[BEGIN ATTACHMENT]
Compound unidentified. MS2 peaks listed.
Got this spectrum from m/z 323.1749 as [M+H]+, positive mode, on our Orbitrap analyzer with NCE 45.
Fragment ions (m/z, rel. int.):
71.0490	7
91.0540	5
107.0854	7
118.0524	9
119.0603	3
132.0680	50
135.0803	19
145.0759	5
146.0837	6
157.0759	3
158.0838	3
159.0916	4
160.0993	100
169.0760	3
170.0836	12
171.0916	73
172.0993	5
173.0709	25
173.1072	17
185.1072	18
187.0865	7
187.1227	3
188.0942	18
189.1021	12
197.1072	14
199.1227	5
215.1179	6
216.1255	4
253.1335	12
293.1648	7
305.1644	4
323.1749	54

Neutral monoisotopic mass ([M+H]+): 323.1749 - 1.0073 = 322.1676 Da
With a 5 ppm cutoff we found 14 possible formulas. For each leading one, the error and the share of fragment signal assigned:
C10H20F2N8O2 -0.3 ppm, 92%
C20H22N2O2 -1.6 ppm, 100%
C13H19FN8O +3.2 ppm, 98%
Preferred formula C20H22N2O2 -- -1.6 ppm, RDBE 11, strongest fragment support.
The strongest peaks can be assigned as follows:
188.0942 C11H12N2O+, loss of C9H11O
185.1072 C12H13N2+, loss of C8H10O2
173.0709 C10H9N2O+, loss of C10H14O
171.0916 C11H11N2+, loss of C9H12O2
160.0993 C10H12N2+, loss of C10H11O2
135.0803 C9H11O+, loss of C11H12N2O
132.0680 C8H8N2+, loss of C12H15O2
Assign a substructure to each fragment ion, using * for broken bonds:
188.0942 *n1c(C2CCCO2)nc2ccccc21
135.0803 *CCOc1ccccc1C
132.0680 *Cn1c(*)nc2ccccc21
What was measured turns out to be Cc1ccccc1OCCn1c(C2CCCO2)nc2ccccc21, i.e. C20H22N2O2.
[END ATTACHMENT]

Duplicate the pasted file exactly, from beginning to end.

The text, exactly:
Compound unidentified. MS2 peaks listed.
Got this spectrum from m/z 323.1749 as [M+H]+, positive mode, on our Orbitrap analyzer with NCE 45.
Fragment ions (m/z, rel. int.):
71.0490	7
91.0540	5
107.0854	7
118.0524	9
119.0603	3
132.0680	50
135.0803	19
145.0759	5
146.0837	6
157.0759	3
158.0838	3
159.0916	4
160.0993	100
169.0760	3
170.0836	12
171.0916	73
172.0993	5
173.0709	25
173.1072	17
185.1072	18
187.0865	7
187.1227	3
188.0942	18
189.1021	12
197.1072	14
199.1227	5
215.1179	6
216.1255	4
253.1335	12
293.1648	7
305.1644	4
323.1749	54

Neutral monoisotopic mass ([M+H]+): 323.1749 - 1.0073 = 322.1676 Da
With a 5 ppm cutoff we found 14 possible formulas. For each leading one, the error and the share of fragment signal assigned:
C10H20F2N8O2 -0.3 ppm, 92%
C20H22N2O2 -1.6 ppm, 100%
C13H19FN8O +3.2 ppm, 98%
Preferred formula C20H22N2O2 -- -1.6 ppm, RDBE 11, strongest fragment support.
The strongest peaks can be assigned as follows:
188.0942 C11H12N2O+, loss of C9H11O
185.1072 C12H13N2+, loss of C8H10O2
173.0709 C10H9N2O+, loss of C10H14O
171.0916 C11H11N2+, loss of C9H12O2
160.0993 C10H12N2+, loss of C10H11O2
135.0803 C9H11O+, loss of C11H12N2O
132.0680 C8H8N2+, loss of C12H15O2
Assign a substructure to each fragment ion, using * for broken bonds:
188.0942 *n1c(C2CCCO2)nc2ccccc21
135.0803 *CCOc1ccccc1C
132.0680 *Cn1c(*)nc2ccccc21
What was measured turns out to be Cc1ccccc1OCCn1c(C2CCCO2)nc2ccccc21, i.e. C20H22N2O2.